Weighing in on a Debate: The Audio Division Finds No Consent Needed for Gradual Changes in Governing Boards

September 11, 2023

For many years, attorneys who represent public broadcasters and other non-commercial educational licensees (NCEs) have debated whether an application for Federal Communications Commission (FCC or Commission) consent must be filed when there is a 50% or greater change in a licensee’s board of directors over time. (Yes, we really know how to have a good time! Inquire about our availability for parties. Spoiler alert: we’re available.) The debate is based on a 1989 Notice of Inquiry in which the Commission tentatively concluded that gradual changes in the governing board of a membership organization do not constitute a transfer of control, so long as a majority of the organization’s directors are not replaced at one time. However, the Commission did not formally adopt that conclusion, causing some attorneys to recommend in an abundance of caution that consent be sought for gradual changes.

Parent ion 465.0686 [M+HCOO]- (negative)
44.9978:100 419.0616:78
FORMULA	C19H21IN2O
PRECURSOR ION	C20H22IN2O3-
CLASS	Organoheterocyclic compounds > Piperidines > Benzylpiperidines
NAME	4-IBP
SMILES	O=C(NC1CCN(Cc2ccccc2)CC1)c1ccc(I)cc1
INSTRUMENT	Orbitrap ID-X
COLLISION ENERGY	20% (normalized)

A recent decision by the Audio Division of the FCC’s Media Bureau, however, provides some clarity. Earlier this year, the Audio Division proposed a $20,000 fine against Northwest Rock N Roll Preservation Society (NWR) for unauthorized operations and false certifications in connection with a license application for FM translator facility changes. Among the claims made by parties who filed objections was a claim that NWR, a nonprofit organization governed by its board, underwent an unauthorized transfer of control. Specifically, the objectors noted that NWR’s board had undergone numerous changes (which included adding and replacing board members) since NWR applied for a construction permit for the translator, without NWR ever having sought FCC approval.

The Audio Division rejected these claims, asserting that, while it is not bound by the tentative conclusion set forth in the Notice of Inquiry, it was appropriate to follow it here. Thus, because NWR’s board changes were gradual, no FCC approval was required, despite the current board differing from that which had initially been approved by the FCC. 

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